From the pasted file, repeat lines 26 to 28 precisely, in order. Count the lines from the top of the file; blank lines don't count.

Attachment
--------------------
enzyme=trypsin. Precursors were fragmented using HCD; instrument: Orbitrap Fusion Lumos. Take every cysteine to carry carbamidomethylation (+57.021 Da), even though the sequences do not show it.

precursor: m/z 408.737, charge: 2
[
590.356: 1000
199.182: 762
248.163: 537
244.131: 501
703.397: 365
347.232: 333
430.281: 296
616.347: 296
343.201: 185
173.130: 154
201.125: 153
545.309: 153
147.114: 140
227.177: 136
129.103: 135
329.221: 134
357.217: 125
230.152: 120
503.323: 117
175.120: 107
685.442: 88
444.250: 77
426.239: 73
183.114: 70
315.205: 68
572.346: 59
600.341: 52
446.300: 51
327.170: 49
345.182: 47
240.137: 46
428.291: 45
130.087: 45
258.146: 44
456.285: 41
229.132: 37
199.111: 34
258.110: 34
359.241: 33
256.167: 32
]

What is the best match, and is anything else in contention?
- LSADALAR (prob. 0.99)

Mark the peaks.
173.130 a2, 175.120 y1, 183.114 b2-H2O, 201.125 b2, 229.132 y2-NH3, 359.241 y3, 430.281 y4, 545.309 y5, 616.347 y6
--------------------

426.239: 73
183.114: 70
315.205: 68